I've written about the shortcomings of the FCC, and spectrum regulation in general, many times on this site. It was a boondoggle to begin with, and it continues to be a boondoggle today. The FCC should be eliminated, and spectrum (which causes interference) should owned in perpetruity and be managed via auctions. Spectrum which does not suffer from interference (because of attenuation) should have no regulations at all.

Monday, June 07, 2004

This is awesome

I want 2. One for my stereo, one for my printer. Finally -- networking that makes sense.

Saturday, June 05, 2004


The Register as two nails in the DRM coffin. The first is ad hoc wireless filesharing on mobile devices. People know about Napster, but there is also this thing called the Sneakernet that consists of people walking around and lending tapes and CDs to their buddies. Ad hoc wireless networking takes the Sneakernet and makes it bigger, faster, and more anonymous. And untracable. It is impossible to stop the Sneakernet, btw.

The second nail is flat-fee wireless distribution, which is similar, and to be honest I'm not sure what wireless has to do with it, but the argument is that it makes sense to price music at marginal cost because then you can sell bundled complementary goods around it, such as t-shirts or ovens or whatever. A very reasonable approach, but the logistics of a pooled license fee to pay all artists out of is not clear to me.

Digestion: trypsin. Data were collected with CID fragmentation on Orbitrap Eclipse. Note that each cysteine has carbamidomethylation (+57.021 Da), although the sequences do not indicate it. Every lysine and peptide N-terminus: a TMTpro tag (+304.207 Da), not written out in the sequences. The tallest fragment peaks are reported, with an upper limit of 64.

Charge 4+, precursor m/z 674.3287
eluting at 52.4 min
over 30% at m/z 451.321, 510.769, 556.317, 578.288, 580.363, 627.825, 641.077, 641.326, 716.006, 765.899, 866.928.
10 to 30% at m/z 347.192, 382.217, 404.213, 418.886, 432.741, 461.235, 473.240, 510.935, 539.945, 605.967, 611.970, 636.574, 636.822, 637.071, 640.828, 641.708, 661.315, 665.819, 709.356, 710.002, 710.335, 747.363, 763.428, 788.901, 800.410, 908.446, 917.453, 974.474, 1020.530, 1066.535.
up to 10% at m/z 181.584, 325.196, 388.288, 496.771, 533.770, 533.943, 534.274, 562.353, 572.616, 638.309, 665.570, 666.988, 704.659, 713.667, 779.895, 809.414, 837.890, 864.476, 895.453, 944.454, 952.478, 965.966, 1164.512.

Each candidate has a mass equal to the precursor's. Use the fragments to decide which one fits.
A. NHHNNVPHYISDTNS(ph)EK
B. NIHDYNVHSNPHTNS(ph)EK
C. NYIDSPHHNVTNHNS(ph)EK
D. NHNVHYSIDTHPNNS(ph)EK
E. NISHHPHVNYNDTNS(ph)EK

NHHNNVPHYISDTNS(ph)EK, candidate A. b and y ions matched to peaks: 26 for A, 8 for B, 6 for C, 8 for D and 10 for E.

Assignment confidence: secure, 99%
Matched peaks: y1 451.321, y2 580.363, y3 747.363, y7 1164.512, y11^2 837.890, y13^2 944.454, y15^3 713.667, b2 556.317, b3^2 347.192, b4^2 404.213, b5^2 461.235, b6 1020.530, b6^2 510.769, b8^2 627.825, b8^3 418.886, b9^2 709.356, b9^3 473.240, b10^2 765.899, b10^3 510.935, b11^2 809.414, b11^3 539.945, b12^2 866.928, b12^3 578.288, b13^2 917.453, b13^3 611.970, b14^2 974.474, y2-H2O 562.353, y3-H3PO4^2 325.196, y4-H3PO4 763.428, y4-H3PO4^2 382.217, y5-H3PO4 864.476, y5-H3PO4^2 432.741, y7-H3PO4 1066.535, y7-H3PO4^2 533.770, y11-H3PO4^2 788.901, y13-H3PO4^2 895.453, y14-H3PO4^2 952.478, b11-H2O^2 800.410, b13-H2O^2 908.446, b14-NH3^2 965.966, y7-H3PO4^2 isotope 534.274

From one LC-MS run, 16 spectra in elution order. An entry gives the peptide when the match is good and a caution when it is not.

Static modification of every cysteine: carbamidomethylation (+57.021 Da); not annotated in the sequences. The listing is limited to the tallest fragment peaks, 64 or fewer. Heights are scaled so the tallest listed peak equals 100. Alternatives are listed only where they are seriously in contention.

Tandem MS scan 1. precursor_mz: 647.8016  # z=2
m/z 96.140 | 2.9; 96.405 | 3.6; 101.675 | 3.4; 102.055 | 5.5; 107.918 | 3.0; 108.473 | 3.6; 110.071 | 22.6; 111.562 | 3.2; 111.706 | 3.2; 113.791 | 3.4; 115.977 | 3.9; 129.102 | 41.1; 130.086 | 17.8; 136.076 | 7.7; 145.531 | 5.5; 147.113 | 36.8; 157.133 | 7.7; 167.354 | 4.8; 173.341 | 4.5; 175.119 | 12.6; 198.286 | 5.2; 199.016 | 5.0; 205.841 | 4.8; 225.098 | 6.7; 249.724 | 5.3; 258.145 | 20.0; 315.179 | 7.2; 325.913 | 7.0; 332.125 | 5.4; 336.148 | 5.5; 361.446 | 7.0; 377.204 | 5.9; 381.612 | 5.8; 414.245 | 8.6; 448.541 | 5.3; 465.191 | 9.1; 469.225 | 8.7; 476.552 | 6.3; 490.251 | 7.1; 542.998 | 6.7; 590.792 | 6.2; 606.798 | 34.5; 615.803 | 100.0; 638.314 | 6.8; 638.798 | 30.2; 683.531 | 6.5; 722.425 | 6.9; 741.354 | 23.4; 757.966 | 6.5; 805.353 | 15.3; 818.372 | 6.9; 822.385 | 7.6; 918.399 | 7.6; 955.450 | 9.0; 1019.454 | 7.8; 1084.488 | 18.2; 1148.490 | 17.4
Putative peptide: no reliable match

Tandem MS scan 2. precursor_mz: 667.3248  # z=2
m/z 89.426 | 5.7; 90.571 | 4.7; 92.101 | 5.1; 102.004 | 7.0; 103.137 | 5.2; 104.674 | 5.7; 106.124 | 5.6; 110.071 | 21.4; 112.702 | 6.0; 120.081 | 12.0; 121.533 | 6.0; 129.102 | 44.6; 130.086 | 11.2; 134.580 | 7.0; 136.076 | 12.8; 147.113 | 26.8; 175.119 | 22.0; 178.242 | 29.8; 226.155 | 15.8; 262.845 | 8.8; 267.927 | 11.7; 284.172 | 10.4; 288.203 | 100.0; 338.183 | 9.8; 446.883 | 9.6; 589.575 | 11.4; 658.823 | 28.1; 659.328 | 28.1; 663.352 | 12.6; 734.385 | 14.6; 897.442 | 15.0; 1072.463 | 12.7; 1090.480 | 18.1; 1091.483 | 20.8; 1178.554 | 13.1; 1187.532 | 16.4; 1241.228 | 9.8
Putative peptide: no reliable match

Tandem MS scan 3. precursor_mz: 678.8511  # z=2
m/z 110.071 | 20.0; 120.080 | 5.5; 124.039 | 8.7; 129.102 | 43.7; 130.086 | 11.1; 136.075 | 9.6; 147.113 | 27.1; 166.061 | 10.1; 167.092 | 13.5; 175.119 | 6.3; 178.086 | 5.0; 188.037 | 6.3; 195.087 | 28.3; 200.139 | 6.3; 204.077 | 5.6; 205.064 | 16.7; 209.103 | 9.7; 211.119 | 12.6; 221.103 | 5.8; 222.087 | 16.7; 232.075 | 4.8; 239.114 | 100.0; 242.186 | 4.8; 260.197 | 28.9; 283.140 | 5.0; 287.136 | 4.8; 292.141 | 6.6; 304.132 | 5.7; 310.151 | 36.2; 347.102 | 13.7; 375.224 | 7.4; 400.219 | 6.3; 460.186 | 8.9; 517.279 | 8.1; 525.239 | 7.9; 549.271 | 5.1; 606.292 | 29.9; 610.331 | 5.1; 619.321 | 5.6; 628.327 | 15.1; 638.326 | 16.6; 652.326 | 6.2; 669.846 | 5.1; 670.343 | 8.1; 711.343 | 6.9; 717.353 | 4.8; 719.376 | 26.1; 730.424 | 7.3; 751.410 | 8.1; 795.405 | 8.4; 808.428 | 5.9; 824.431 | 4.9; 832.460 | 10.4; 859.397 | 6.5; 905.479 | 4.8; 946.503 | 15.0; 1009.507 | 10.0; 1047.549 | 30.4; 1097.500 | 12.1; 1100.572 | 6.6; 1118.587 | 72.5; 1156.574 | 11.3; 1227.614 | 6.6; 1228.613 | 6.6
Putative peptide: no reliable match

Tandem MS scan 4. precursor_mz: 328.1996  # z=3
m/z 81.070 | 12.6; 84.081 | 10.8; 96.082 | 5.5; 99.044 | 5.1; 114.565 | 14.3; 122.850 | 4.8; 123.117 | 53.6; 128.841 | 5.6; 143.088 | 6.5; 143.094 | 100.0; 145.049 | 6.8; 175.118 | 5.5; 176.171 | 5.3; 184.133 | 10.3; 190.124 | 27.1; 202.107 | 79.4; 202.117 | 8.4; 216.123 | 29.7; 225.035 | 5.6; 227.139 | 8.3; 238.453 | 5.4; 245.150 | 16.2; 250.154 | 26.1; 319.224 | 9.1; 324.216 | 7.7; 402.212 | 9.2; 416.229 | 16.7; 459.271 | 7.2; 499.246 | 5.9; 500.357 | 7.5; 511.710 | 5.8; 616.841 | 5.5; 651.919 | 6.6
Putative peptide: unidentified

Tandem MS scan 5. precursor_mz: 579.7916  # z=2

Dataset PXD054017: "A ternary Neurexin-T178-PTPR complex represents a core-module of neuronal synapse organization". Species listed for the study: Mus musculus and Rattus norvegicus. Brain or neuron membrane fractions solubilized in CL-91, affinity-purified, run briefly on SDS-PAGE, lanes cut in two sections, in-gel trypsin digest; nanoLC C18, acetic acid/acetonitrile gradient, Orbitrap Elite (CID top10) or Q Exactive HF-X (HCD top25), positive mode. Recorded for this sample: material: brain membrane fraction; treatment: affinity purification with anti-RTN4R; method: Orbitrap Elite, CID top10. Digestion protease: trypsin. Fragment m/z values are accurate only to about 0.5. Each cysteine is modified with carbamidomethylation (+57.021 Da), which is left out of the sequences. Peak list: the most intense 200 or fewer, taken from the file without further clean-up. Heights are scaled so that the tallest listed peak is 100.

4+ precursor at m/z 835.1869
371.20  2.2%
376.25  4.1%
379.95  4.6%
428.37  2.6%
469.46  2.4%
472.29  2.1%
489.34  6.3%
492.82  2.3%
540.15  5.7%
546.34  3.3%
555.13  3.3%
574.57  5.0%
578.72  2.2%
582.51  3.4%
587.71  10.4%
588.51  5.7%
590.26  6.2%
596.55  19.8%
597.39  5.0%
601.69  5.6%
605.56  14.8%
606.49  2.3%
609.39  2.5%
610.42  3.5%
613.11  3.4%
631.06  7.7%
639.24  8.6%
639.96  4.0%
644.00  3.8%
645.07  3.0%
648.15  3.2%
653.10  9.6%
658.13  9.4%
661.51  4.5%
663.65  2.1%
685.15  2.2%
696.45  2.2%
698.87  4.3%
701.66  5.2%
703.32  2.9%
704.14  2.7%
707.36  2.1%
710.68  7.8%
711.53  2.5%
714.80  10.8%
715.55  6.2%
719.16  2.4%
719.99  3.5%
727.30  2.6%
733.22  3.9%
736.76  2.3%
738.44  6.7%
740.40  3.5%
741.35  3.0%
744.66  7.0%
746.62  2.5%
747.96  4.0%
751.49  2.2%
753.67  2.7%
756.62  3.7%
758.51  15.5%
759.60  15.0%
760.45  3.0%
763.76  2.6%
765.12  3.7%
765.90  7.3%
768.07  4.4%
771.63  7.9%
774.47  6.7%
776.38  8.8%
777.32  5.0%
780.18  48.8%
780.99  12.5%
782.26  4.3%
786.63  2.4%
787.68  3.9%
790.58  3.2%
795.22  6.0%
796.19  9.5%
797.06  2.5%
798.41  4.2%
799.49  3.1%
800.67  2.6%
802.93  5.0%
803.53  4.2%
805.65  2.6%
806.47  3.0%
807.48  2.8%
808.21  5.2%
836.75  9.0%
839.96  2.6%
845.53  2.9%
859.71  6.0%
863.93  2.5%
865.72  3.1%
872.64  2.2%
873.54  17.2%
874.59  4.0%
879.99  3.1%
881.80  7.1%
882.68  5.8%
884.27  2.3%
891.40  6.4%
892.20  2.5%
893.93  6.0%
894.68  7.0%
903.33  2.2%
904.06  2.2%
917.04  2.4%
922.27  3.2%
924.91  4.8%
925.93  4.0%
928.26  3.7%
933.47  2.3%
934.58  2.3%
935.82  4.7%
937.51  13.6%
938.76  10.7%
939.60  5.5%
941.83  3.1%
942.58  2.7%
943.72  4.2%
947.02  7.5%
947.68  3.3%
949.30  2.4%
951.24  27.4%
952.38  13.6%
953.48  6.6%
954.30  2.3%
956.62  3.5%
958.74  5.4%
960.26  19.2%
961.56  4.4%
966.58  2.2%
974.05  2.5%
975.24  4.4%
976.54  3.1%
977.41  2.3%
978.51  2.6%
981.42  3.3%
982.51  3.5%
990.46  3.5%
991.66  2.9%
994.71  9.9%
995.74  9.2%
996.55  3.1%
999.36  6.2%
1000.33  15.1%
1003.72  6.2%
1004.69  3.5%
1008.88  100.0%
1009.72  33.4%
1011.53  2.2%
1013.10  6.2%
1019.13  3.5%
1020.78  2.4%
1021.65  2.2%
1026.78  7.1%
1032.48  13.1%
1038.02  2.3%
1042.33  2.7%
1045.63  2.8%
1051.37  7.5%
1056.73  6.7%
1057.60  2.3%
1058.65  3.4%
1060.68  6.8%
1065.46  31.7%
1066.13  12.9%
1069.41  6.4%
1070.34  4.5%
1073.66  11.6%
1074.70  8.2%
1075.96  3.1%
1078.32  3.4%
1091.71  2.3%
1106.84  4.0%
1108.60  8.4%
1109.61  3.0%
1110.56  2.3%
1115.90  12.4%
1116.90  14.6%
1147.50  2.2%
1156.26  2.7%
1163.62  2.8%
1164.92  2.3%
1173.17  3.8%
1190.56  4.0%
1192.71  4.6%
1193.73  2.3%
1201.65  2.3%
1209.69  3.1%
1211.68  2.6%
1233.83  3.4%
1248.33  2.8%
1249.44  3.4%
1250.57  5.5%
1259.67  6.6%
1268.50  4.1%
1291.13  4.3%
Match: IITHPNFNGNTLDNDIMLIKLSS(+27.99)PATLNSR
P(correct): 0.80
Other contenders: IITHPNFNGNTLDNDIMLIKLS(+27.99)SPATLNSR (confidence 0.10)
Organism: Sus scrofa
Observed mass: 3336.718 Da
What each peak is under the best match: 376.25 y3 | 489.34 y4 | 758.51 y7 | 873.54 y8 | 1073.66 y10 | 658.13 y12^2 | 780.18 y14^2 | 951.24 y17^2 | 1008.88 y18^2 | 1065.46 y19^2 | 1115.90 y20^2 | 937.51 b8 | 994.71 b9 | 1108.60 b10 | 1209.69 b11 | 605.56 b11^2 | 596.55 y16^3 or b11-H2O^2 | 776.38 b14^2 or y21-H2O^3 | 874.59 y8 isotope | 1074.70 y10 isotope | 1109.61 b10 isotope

Health Care

People are stupid when it comes to thinking about their own health. Try this quiz:

Part 1: There is some new SARS like disease that you have a 1 in 1 million chance of catching. If you get it, you will dies for sure as there is no cure, but they have developed a new vaccine. This vaccine has no bad side effects and will 100% prevent you from catching the disease. How much will you pay to get vaccinated?

Part 2: You are walking down the street and you see an ad looking for participants in a new medical trial at the local medical school. Unfortunately, the trial as a 1 in 1 million chance of killing you. How much would they have to offer for you to sign up?

Did you answer to Part 1 match you answer to Part 2? They should. You should be indifferent between the price you would pay to avoid a 1:1000000 chance of death as the price you would need to be paid to take on a 1:1000000 chance of death. But people usually say something like $5 to part 1 and $5M to part 2, which is crazy.